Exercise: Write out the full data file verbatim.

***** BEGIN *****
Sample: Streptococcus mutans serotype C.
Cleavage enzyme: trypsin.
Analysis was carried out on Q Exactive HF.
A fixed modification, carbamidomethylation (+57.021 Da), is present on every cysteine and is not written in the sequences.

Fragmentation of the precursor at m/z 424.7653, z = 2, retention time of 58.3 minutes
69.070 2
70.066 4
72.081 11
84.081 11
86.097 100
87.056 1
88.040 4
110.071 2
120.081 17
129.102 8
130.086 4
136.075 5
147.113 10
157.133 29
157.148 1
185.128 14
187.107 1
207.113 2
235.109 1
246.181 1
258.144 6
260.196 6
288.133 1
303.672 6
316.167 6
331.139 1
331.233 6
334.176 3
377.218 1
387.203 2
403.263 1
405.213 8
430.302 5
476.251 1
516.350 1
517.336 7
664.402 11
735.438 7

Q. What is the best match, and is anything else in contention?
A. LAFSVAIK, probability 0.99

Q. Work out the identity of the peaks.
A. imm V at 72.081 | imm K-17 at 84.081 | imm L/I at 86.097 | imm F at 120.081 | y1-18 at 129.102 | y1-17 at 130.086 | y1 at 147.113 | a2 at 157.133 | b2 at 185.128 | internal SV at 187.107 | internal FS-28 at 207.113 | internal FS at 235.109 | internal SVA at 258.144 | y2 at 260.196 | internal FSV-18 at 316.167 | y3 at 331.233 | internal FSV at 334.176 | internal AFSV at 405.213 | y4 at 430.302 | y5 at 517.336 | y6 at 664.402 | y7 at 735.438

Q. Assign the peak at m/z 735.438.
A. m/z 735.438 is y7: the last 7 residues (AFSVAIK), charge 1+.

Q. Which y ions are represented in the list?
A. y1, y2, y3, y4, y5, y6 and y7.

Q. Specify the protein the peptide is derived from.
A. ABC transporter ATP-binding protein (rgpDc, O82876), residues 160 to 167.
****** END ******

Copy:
Sample: Streptococcus mutans serotype C.
Cleavage enzyme: trypsin.
Analysis was carried out on Q Exactive HF.
A fixed modification, carbamidomethylation (+57.021 Da), is present on every cysteine and is not written in the sequences.

Fragmentation of the precursor at m/z 424.7653, z = 2, retention time of 58.3 minutes
69.070 2
70.066 4
72.081 11
84.081 11
86.097 100
87.056 1
88.040 4
110.071 2
120.081 17
129.102 8
130.086 4
136.075 5
147.113 10
157.133 29
157.148 1
185.128 14
187.107 1
207.113 2
235.109 1
246.181 1
258.144 6
260.196 6
288.133 1
303.672 6
316.167 6
331.139 1
331.233 6
334.176 3
377.218 1
387.203 2
403.263 1
405.213 8
430.302 5
476.251 1
516.350 1
517.336 7
664.402 11
735.438 7

Q. What is the best match, and is anything else in contention?
A. LAFSVAIK, probability 0.99

Q. Work out the identity of the peaks.
A. imm V at 72.081 | imm K-17 at 84.081 | imm L/I at 86.097 | imm F at 120.081 | y1-18 at 129.102 | y1-17 at 130.086 | y1 at 147.113 | a2 at 157.133 | b2 at 185.128 | internal SV at 187.107 | internal FS-28 at 207.113 | internal FS at 235.109 | internal SVA at 258.144 | y2 at 260.196 | internal FSV-18 at 316.167 | y3 at 331.233 | internal FSV at 334.176 | internal AFSV at 405.213 | y4 at 430.302 | y5 at 517.336 | y6 at 664.402 | y7 at 735.438

Q. Assign the peak at m/z 735.438.
A. m/z 735.438 is y7: the last 7 residues (AFSVAIK), charge 1+.

Q. Which y ions are represented in the list?
A. y1, y2, y3, y4, y5, y6 and y7.

Q. Specify the protein the peptide is derived from.
A. ABC transporter ATP-binding protein (rgpDc, O82876), residues 160 to 167.